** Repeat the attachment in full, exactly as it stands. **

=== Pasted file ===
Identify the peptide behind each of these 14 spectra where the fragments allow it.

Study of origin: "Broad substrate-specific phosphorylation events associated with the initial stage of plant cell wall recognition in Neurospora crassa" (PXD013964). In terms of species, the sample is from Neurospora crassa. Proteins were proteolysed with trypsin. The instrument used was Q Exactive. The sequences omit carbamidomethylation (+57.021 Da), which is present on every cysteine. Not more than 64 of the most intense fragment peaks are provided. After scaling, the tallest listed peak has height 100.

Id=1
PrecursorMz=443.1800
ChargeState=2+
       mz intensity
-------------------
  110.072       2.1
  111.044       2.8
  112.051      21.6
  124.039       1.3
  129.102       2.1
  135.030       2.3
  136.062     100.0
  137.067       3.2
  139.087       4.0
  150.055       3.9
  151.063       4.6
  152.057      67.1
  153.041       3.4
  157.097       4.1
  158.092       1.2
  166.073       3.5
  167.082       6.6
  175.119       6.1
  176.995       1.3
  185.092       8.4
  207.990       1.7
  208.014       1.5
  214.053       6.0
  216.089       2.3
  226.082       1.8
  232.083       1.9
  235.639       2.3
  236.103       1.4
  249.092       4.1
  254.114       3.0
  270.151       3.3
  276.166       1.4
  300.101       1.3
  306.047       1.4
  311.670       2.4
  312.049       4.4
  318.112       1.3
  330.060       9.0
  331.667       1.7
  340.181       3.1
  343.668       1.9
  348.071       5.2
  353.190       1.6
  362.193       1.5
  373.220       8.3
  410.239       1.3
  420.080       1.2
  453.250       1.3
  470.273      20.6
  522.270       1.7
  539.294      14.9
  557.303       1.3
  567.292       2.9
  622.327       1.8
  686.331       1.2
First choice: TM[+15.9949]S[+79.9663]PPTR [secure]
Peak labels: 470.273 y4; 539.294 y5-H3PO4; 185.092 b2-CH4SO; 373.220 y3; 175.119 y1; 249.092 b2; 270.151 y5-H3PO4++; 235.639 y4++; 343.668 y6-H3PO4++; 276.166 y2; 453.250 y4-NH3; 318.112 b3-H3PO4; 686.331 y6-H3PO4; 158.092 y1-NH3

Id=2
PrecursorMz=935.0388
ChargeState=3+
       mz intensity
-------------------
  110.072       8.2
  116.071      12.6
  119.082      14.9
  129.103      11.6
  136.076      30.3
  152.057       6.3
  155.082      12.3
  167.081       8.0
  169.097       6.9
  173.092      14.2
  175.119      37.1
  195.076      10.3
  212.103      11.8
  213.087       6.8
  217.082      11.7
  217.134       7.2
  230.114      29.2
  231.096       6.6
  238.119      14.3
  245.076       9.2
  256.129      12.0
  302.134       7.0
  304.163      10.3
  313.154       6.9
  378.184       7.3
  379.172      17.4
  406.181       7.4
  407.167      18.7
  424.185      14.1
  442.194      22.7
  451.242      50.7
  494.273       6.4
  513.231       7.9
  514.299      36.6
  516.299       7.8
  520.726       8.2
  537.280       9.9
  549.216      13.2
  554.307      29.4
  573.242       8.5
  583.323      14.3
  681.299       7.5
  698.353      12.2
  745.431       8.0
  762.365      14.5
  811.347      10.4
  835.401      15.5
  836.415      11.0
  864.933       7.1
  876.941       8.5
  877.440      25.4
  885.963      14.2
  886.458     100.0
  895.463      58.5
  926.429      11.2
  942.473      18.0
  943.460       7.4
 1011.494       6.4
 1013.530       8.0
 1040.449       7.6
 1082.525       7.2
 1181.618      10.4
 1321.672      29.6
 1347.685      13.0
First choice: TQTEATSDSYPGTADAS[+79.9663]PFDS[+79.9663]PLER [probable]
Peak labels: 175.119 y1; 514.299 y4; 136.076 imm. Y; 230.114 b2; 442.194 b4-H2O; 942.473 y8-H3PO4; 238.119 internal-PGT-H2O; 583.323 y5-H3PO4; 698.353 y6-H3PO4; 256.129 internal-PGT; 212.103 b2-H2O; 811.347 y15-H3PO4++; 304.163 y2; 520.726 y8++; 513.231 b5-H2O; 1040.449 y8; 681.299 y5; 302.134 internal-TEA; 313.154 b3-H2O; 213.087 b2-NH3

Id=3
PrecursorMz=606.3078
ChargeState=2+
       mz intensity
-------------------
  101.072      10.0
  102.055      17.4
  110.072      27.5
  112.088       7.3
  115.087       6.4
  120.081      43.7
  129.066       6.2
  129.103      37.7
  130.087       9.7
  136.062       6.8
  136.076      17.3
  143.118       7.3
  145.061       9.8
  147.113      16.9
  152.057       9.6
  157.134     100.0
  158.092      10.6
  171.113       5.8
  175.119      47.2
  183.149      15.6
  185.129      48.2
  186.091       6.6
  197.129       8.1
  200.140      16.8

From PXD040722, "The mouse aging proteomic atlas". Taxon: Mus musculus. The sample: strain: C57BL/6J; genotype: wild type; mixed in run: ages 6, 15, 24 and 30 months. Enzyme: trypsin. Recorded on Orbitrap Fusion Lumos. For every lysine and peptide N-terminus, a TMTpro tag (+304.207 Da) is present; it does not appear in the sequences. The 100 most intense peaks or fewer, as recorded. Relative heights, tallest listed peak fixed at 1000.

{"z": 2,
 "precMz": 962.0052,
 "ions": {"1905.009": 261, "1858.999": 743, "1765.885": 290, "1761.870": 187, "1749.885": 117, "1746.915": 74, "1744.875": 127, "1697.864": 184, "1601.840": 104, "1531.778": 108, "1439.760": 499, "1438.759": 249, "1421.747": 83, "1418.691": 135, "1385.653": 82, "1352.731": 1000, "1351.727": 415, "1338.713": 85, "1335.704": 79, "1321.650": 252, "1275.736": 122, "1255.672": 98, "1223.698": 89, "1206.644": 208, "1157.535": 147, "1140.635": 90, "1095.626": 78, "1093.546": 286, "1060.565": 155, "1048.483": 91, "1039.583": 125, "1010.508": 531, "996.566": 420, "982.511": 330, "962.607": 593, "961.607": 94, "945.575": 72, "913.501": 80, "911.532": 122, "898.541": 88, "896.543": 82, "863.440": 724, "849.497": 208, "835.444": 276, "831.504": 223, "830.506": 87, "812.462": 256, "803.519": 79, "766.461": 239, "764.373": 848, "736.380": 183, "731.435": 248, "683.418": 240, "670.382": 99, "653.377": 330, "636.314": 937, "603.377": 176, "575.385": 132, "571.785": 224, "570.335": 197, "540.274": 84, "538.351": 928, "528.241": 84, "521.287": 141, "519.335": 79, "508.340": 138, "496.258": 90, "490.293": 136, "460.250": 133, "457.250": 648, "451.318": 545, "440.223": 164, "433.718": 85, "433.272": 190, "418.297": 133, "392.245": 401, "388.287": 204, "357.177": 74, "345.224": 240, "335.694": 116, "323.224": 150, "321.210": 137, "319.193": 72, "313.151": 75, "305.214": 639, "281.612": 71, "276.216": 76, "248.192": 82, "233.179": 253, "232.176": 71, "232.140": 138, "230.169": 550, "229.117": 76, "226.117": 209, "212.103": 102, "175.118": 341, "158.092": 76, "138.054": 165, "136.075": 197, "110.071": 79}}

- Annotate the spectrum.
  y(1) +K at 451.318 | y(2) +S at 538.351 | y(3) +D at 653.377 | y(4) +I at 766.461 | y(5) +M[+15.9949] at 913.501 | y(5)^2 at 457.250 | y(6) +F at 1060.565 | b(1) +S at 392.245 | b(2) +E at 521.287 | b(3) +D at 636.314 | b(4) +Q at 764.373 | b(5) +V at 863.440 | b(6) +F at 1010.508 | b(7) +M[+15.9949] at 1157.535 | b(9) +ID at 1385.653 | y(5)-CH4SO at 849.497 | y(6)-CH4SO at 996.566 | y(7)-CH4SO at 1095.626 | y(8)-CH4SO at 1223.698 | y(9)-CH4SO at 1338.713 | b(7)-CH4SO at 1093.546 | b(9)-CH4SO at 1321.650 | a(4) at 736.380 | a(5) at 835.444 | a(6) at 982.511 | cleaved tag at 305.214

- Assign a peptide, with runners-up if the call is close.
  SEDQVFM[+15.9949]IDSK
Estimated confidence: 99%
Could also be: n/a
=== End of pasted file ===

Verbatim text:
Identify the peptide behind each of these 14 spectra where the fragments allow it.

Study of origin: "Broad substrate-specific phosphorylation events associated with the initial stage of plant cell wall recognition in Neurospora crassa" (PXD013964). In terms of species, the sample is from Neurospora crassa. Proteins were proteolysed with trypsin. The instrument used was Q Exactive. The sequences omit carbamidomethylation (+57.021 Da), which is present on every cysteine. Not more than 64 of the most intense fragment peaks are provided. After scaling, the tallest listed peak has height 100.

Id=1
PrecursorMz=443.1800
ChargeState=2+
       mz intensity
-------------------
  110.072       2.1
  111.044       2.8
  112.051      21.6
  124.039       1.3
  129.102       2.1
  135.030       2.3
  136.062     100.0
  137.067       3.2
  139.087       4.0
  150.055       3.9
  151.063       4.6
  152.057      67.1
  153.041       3.4
  157.097       4.1
  158.092       1.2
  166.073       3.5
  167.082       6.6
  175.119       6.1
  176.995       1.3
  185.092       8.4
  207.990       1.7
  208.014       1.5
  214.053       6.0
  216.089       2.3
  226.082       1.8
  232.083       1.9
  235.639       2.3
  236.103       1.4
  249.092       4.1
  254.114       3.0
  270.151       3.3
  276.166       1.4
  300.101       1.3
  306.047       1.4
  311.670       2.4
  312.049       4.4
  318.112       1.3
  330.060       9.0
  331.667       1.7
  340.181       3.1
  343.668       1.9
  348.071       5.2
  353.190       1.6
  362.193       1.5
  373.220       8.3
  410.239       1.3
  420.080       1.2
  453.250       1.3
  470.273      20.6
  522.270       1.7
  539.294      14.9
  557.303       1.3
  567.292       2.9
  622.327       1.8
  686.331       1.2
First choice: TM[+15.9949]S[+79.9663]PPTR [secure]
Peak labels: 470.273 y4; 539.294 y5-H3PO4; 185.092 b2-CH4SO; 373.220 y3; 175.119 y1; 249.092 b2; 270.151 y5-H3PO4++; 235.639 y4++; 343.668 y6-H3PO4++; 276.166 y2; 453.250 y4-NH3; 318.112 b3-H3PO4; 686.331 y6-H3PO4; 158.092 y1-NH3

Id=2
PrecursorMz=935.0388
ChargeState=3+
       mz intensity
-------------------
  110.072       8.2
  116.071      12.6
  119.082      14.9
  129.103      11.6
  136.076      30.3
  152.057       6.3
  155.082      12.3
  167.081       8.0
  169.097       6.9
  173.092      14.2
  175.119      37.1
  195.076      10.3
  212.103      11.8
  213.087       6.8
  217.082      11.7
  217.134       7.2
  230.114      29.2
  231.096       6.6
  238.119      14.3
  245.076       9.2
  256.129      12.0
  302.134       7.0
  304.163      10.3
  313.154       6.9
  378.184       7.3
  379.172      17.4
  406.181       7.4
  407.167      18.7
  424.185      14.1
  442.194      22.7
  451.242      50.7
  494.273       6.4
  513.231       7.9
  514.299      36.6
  516.299       7.8
  520.726       8.2
  537.280       9.9
  549.216      13.2
  554.307      29.4
  573.242       8.5
  583.323      14.3
  681.299       7.5
  698.353      12.2
  745.431       8.0
  762.365      14.5
  811.347      10.4
  835.401      15.5
  836.415      11.0
  864.933       7.1
  876.941       8.5
  877.440      25.4
  885.963      14.2
  886.458     100.0
  895.463      58.5
  926.429      11.2
  942.473      18.0
  943.460       7.4
 1011.494       6.4
 1013.530       8.0
 1040.449       7.6
 1082.525       7.2
 1181.618      10.4
 1321.672      29.6
 1347.685      13.0
First choice: TQTEATSDSYPGTADAS[+79.9663]PFDS[+79.9663]PLER [probable]
Peak labels: 175.119 y1; 514.299 y4; 136.076 imm. Y; 230.114 b2; 442.194 b4-H2O; 942.473 y8-H3PO4; 238.119 internal-PGT-H2O; 583.323 y5-H3PO4; 698.353 y6-H3PO4; 256.129 internal-PGT; 212.103 b2-H2O; 811.347 y15-H3PO4++; 304.163 y2; 520.726 y8++; 513.231 b5-H2O; 1040.449 y8; 681.299 y5; 302.134 internal-TEA; 313.154 b3-H2O; 213.087 b2-NH3

Id=3
PrecursorMz=606.3078
ChargeState=2+
       mz intensity
-------------------
  101.072      10.0
  102.055      17.4
  110.072      27.5
  112.088       7.3
  115.087       6.4
  120.081      43.7
  129.066       6.2
  129.103      37.7
  130.087       9.7
  136.062       6.8
  136.076      17.3
  143.118       7.3
  145.061       9.8
  147.113      16.9
  152.057       9.6
  157.134     100.0
  158.092      10.6
  171.113       5.8
  175.119      47.2
  183.149      15.6
  185.129      48.2
  186.091       6.6
  197.129       8.1
  200.140      16.8

From PXD040722, "The mouse aging proteomic atlas". Taxon: Mus musculus. The sample: strain: C57BL/6J; genotype: wild type; mixed in run: ages 6, 15, 24 and 30 months. Enzyme: trypsin. Recorded on Orbitrap Fusion Lumos. For every lysine and peptide N-terminus, a TMTpro tag (+304.207 Da) is present; it does not appear in the sequences. The 100 most intense peaks or fewer, as recorded. Relative heights, tallest listed peak fixed at 1000.

{"z": 2,
 "precMz": 962.0052,
 "ions": {"1905.009": 261, "1858.999": 743, "1765.885": 290, "1761.870": 187, "1749.885": 117, "1746.915": 74, "1744.875": 127, "1697.864": 184, "1601.840": 104, "1531.778": 108, "1439.760": 499, "1438.759": 249, "1421.747": 83, "1418.691": 135, "1385.653": 82, "1352.731": 1000, "1351.727": 415, "1338.713": 85, "1335.704": 79, "1321.650": 252, "1275.736": 122, "1255.672": 98, "1223.698": 89, "1206.644": 208, "1157.535": 147, "1140.635": 90, "1095.626": 78, "1093.546": 286, "1060.565": 155, "1048.483": 91, "1039.583": 125, "1010.508": 531, "996.566": 420, "982.511": 330, "962.607": 593, "961.607": 94, "945.575": 72, "913.501": 80, "911.532": 122, "898.541": 88, "896.543": 82, "863.440": 724, "849.497": 208, "835.444": 276, "831.504": 223, "830.506": 87, "812.462": 256, "803.519": 79, "766.461": 239, "764.373": 848, "736.380": 183, "731.435": 248, "683.418": 240, "670.382": 99, "653.377": 330, "636.314": 937, "603.377": 176, "575.385": 132, "571.785": 224, "570.335": 197, "540.274": 84, "538.351": 928, "528.241": 84, "521.287": 141, "519.335": 79, "508.340": 138, "496.258": 90, "490.293": 136, "460.250": 133, "457.250": 648, "451.318": 545, "440.223": 164, "433.718": 85, "433.272": 190, "418.297": 133, "392.245": 401, "388.287": 204, "357.177": 74, "345.224": 240, "335.694": 116, "323.224": 150, "321.210": 137, "319.193": 72, "313.151": 75, "305.214": 639, "281.612": 71, "276.216": 76, "248.192": 82, "233.179": 253, "232.176": 71, "232.140": 138, "230.169": 550, "229.117": 76, "226.117": 209, "212.103": 102, "175.118": 341, "158.092": 76, "138.054": 165, "136.075": 197, "110.071": 79}}

- Annotate the spectrum.
  y(1) +K at 451.318 | y(2) +S at 538.351 | y(3) +D at 653.377 | y(4) +I at 766.461 | y(5) +M[+15.9949] at 913.501 | y(5)^2 at 457.250 | y(6) +F at 1060.565 | b(1) +S at 392.245 | b(2) +E at 521.287 | b(3) +D at 636.314 | b(4) +Q at 764.373 | b(5) +V at 863.440 | b(6) +F at 1010.508 | b(7) +M[+15.9949] at 1157.535 | b(9) +ID at 1385.653 | y(5)-CH4SO at 849.497 | y(6)-CH4SO at 996.566 | y(7)-CH4SO at 1095.626 | y(8)-CH4SO at 1223.698 | y(9)-CH4SO at 1338.713 | b(7)-CH4SO at 1093.546 | b(9)-CH4SO at 1321.650 | a(4) at 736.380 | a(5) at 835.444 | a(6) at 982.511 | cleaved tag at 305.214

- Assign a peptide, with runners-up if the call is close.
  SEDQVFM[+15.9949]IDSK
Estimated confidence: 99%
Could also be: n/a